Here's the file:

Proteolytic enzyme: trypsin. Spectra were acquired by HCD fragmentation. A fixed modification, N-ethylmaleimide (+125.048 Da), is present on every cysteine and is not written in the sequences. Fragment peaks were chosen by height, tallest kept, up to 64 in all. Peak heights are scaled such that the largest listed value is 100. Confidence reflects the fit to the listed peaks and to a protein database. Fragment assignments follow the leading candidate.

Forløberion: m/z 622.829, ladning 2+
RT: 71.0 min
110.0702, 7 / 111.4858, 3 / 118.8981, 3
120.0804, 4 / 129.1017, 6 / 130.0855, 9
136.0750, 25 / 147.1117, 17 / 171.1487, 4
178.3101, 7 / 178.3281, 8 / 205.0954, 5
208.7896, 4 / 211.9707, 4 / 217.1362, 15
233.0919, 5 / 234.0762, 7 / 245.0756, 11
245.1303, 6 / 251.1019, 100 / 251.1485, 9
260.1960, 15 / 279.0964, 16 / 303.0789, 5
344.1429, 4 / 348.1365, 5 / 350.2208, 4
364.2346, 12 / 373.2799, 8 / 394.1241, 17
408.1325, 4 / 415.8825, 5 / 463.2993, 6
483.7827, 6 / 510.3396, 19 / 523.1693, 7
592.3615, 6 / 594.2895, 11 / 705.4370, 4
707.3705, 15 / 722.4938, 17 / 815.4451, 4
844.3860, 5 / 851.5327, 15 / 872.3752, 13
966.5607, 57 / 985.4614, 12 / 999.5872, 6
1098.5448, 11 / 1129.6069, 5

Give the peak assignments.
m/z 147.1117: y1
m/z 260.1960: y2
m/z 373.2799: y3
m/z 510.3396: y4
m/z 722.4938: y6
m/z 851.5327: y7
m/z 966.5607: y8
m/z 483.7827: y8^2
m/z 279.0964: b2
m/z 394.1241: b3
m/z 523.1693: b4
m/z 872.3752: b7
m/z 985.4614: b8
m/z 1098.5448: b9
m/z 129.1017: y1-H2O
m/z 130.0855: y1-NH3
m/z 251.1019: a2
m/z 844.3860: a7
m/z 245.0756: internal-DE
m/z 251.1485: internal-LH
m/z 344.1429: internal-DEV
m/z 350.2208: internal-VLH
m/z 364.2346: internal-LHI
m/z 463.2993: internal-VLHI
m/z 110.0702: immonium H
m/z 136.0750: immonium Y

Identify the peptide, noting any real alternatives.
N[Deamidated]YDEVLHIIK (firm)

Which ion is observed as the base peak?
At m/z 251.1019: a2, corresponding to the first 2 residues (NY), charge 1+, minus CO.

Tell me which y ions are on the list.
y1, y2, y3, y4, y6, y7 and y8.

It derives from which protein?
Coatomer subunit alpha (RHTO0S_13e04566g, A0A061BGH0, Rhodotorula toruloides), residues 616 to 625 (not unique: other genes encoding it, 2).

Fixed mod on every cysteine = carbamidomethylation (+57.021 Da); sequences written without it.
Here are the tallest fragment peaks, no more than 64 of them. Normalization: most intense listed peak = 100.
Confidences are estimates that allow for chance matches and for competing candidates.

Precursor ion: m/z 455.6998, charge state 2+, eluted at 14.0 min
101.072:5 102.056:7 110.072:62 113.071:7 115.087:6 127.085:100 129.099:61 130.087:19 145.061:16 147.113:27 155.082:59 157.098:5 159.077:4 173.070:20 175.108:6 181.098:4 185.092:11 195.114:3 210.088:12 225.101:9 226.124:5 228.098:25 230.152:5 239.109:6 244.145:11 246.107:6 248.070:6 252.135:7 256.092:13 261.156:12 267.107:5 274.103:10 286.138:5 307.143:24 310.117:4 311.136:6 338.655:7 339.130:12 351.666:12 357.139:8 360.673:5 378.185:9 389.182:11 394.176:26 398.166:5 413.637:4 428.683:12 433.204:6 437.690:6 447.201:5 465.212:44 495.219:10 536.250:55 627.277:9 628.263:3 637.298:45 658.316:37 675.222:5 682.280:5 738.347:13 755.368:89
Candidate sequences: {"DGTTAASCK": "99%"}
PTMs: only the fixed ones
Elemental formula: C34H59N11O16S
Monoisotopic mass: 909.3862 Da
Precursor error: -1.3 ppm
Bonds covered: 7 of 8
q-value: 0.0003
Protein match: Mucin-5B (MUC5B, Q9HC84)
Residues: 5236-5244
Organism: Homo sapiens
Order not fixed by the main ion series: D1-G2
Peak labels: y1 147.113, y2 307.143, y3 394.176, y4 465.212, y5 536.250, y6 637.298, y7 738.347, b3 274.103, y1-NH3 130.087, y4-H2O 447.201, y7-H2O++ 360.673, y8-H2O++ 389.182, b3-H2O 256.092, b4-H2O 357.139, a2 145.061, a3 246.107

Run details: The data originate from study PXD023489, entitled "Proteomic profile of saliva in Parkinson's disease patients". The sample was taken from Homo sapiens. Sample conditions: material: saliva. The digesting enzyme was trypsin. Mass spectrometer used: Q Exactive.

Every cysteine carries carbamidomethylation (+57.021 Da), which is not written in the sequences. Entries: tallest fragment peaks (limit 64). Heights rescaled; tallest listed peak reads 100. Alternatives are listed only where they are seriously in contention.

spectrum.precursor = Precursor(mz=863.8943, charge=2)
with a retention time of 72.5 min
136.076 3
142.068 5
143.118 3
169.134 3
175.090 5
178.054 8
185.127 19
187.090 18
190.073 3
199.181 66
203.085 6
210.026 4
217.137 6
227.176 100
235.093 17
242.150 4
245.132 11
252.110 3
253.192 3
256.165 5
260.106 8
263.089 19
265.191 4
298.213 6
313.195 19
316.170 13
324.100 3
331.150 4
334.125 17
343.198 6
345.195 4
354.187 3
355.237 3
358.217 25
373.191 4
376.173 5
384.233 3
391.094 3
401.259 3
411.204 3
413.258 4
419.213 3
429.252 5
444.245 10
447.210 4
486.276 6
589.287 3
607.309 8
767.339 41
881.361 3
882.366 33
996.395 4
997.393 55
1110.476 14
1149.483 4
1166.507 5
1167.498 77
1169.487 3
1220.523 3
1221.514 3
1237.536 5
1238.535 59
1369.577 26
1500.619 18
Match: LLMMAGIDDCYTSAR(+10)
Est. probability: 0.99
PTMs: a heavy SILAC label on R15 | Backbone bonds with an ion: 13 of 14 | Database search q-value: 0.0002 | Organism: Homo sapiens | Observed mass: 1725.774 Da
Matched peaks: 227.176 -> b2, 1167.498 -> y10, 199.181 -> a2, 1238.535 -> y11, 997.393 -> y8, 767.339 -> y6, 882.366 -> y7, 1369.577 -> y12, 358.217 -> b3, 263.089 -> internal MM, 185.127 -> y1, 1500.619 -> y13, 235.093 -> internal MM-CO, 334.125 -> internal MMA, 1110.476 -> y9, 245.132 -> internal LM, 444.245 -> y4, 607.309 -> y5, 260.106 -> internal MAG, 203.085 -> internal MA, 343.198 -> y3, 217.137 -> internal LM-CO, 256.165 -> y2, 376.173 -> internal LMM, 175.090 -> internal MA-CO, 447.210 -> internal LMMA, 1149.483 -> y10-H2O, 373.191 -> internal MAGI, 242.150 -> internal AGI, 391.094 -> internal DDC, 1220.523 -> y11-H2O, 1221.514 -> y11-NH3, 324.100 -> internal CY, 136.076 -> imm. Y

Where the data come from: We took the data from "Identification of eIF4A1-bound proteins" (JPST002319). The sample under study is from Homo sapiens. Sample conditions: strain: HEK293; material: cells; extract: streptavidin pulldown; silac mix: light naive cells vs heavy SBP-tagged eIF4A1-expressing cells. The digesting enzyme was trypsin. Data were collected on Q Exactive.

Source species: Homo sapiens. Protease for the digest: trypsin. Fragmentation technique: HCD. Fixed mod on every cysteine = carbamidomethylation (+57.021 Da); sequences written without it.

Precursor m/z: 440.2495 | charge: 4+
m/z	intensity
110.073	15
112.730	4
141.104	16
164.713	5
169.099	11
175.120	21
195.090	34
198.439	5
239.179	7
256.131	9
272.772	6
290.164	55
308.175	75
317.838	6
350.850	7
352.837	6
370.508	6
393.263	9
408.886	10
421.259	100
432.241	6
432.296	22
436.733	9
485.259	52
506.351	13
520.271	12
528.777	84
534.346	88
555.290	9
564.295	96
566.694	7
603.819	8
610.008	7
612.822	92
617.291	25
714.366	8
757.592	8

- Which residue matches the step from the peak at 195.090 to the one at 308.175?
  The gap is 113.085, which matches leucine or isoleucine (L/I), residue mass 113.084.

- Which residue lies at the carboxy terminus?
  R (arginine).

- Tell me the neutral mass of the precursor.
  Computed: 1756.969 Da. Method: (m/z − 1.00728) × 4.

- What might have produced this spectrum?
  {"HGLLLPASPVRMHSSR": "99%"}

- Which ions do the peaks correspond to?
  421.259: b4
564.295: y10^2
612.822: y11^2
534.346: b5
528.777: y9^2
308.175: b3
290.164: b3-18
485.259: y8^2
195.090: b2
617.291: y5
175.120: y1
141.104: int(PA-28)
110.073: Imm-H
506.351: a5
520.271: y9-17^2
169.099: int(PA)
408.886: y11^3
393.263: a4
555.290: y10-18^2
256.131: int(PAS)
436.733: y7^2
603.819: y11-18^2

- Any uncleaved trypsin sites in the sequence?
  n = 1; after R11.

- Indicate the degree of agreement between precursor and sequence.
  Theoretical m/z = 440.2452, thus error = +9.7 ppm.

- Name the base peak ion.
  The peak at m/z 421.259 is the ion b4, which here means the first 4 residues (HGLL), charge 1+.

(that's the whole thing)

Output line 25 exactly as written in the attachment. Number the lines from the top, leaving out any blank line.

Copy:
m/z 510.3396: y4